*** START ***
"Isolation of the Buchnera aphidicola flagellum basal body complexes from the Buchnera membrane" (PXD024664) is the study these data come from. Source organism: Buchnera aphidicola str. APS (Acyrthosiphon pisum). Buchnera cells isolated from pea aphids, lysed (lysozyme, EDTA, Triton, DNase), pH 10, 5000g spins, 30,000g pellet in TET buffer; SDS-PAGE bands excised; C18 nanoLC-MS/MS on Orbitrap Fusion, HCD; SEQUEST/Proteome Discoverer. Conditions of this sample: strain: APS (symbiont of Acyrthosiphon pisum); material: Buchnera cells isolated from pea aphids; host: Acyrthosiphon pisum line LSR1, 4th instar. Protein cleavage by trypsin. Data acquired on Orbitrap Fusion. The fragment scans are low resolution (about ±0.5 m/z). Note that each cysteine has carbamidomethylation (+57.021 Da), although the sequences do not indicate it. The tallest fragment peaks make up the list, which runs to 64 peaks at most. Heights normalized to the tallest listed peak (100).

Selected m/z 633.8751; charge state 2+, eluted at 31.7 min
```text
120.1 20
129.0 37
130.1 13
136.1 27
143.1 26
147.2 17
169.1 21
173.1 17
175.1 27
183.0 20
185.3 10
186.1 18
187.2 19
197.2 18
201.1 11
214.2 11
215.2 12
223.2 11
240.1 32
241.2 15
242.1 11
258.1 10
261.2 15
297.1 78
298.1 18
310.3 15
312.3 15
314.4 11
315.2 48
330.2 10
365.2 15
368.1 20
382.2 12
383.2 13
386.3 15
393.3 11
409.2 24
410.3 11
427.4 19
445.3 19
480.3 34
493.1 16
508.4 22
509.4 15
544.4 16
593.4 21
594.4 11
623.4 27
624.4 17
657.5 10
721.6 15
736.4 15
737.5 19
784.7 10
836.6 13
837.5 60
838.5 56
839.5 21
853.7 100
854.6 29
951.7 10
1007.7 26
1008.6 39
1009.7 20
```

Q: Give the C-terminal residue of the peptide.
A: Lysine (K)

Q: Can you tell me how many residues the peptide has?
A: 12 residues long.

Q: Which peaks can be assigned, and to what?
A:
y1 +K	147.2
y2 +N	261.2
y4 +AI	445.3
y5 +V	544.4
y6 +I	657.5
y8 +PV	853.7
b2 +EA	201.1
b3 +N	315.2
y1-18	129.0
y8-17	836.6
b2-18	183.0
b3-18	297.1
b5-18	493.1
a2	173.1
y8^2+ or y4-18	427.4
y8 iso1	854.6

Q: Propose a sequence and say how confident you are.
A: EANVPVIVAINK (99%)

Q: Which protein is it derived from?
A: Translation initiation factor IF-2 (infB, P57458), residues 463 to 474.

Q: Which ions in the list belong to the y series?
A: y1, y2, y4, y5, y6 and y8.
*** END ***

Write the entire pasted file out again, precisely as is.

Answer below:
"Isolation of the Buchnera aphidicola flagellum basal body complexes from the Buchnera membrane" (PXD024664) is the study these data come from. Source organism: Buchnera aphidicola str. APS (Acyrthosiphon pisum). Buchnera cells isolated from pea aphids, lysed (lysozyme, EDTA, Triton, DNase), pH 10, 5000g spins, 30,000g pellet in TET buffer; SDS-PAGE bands excised; C18 nanoLC-MS/MS on Orbitrap Fusion, HCD; SEQUEST/Proteome Discoverer. Conditions of this sample: strain: APS (symbiont of Acyrthosiphon pisum); material: Buchnera cells isolated from pea aphids; host: Acyrthosiphon pisum line LSR1, 4th instar. Protein cleavage by trypsin. Data acquired on Orbitrap Fusion. The fragment scans are low resolution (about ±0.5 m/z). Note that each cysteine has carbamidomethylation (+57.021 Da), although the sequences do not indicate it. The tallest fragment peaks make up the list, which runs to 64 peaks at most. Heights normalized to the tallest listed peak (100).

Selected m/z 633.8751; charge state 2+, eluted at 31.7 min
```text
120.1 20
129.0 37
130.1 13
136.1 27
143.1 26
147.2 17
169.1 21
173.1 17
175.1 27
183.0 20
185.3 10
186.1 18
187.2 19
197.2 18
201.1 11
214.2 11
215.2 12
223.2 11
240.1 32
241.2 15
242.1 11
258.1 10
261.2 15
297.1 78
298.1 18
310.3 15
312.3 15
314.4 11
315.2 48
330.2 10
365.2 15
368.1 20
382.2 12
383.2 13
386.3 15
393.3 11
409.2 24
410.3 11
427.4 19
445.3 19
480.3 34
493.1 16
508.4 22
509.4 15
544.4 16
593.4 21
594.4 11
623.4 27
624.4 17
657.5 10
721.6 15
736.4 15
737.5 19
784.7 10
836.6 13
837.5 60
838.5 56
839.5 21
853.7 100
854.6 29
951.7 10
1007.7 26
1008.6 39
1009.7 20
```

Q: Give the C-terminal residue of the peptide.
A: Lysine (K)

Q: Can you tell me how many residues the peptide has?
A: 12 residues long.

Q: Which peaks can be assigned, and to what?
A:
y1 +K	147.2
y2 +N	261.2
y4 +AI	445.3
y5 +V	544.4
y6 +I	657.5
y8 +PV	853.7
b2 +EA	201.1
b3 +N	315.2
y1-18	129.0
y8-17	836.6
b2-18	183.0
b3-18	297.1
b5-18	493.1
a2	173.1
y8^2+ or y4-18	427.4
y8 iso1	854.6

Q: Propose a sequence and say how confident you are.
A: EANVPVIVAINK (99%)

Q: Which protein is it derived from?
A: Translation initiation factor IF-2 (infB, P57458), residues 463 to 474.

Q: Which ions in the list belong to the y series?
A: y1, y2, y4, y5, y6 and y8.